I’m not going to lie and tell you that everything is sunshine and roses around here every day. My seven-year-old reminds me often that he doesn’t-like-school-not-one-little-bit.
I don’t fret too much about this, because I remember the nine-year-old going through just such a stage.
In the meantime, we are putting our head down, carrying on each morning, and not doing too badly with it. And then a few weeks ago my friend Sarah called, totally psyched about this new method she was using that was making such a huge difference in her homeschool days.
She eventually wrote a post about it — you can see it all at How I’m Using Spiral Notebooks to Simplify Homeschooling.
Well you know my ears perked up at the whole “This is incredible, and it is making my life easier” gush. But Sarah was all about using this with her independent big kids, so we figured it probably wouldn’t be worth the effort to me to try it — my kids are younger after all.
Then the post came out, and I just had to give it a shot. And you know what? I discovered something about the notebook trick that totally made it awesome for me — something we had never considered before.
It’s all about decision making.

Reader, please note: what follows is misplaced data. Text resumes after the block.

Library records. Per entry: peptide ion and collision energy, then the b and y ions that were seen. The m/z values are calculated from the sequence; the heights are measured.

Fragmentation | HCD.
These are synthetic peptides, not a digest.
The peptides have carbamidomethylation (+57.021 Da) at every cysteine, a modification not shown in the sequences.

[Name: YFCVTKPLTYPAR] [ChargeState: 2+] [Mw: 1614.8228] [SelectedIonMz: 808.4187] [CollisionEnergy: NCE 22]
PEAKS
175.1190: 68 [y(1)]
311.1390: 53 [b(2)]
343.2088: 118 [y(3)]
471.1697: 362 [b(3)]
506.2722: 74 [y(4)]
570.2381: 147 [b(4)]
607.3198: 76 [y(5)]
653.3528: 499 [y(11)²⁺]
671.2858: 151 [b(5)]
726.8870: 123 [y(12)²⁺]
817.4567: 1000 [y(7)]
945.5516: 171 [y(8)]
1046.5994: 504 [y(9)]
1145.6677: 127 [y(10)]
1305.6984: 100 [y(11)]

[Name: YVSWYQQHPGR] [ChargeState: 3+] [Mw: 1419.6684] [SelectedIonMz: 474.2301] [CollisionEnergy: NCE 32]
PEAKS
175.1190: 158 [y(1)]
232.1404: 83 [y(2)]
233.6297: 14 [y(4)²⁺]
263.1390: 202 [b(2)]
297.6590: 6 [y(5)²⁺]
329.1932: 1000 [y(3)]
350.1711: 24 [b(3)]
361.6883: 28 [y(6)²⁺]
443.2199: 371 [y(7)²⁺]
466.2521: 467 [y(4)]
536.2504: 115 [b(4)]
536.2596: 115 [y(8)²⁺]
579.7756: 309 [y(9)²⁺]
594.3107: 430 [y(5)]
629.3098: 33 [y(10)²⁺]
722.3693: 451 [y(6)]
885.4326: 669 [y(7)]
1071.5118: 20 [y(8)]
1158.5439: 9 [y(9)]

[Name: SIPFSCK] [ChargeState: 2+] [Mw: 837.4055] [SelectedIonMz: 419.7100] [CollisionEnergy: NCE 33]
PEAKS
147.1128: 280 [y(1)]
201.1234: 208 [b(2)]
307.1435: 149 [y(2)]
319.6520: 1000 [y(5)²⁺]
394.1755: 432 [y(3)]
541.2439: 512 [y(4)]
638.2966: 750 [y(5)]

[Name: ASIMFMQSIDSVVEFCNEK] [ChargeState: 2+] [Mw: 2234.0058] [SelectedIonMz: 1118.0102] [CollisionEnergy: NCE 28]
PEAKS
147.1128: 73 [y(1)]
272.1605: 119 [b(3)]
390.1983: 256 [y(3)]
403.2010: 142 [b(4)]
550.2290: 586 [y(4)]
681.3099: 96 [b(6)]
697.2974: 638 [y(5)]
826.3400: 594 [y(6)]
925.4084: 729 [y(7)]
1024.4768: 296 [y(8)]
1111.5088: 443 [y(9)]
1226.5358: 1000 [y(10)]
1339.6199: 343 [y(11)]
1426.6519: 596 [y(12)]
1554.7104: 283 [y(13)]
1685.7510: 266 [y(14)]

I realized as I sat and wrote out those checklists that I made about 20 different decisions in that moment. Exactly what we were going to do the next day, what each kid needed to focus on, how much to assign and more.
These were 20 decisions that were now already made and did not have to be made in the heat of the moment while we were doing school. I even made a “group list” to make decisions for everything we do as a group.
Sure, I make a plan for the year, but because I leave my plans flexible on purpose, I never realized how many decisions I left hanging until the morning of school. The physical act of making a list the night before helps me have a more peaceful day that runs just a little more on autopilot.
Less indecision. Less grumpiness trying to think while everyone talks at once.
It was pretty helpful to me, and I thought it might be to you too.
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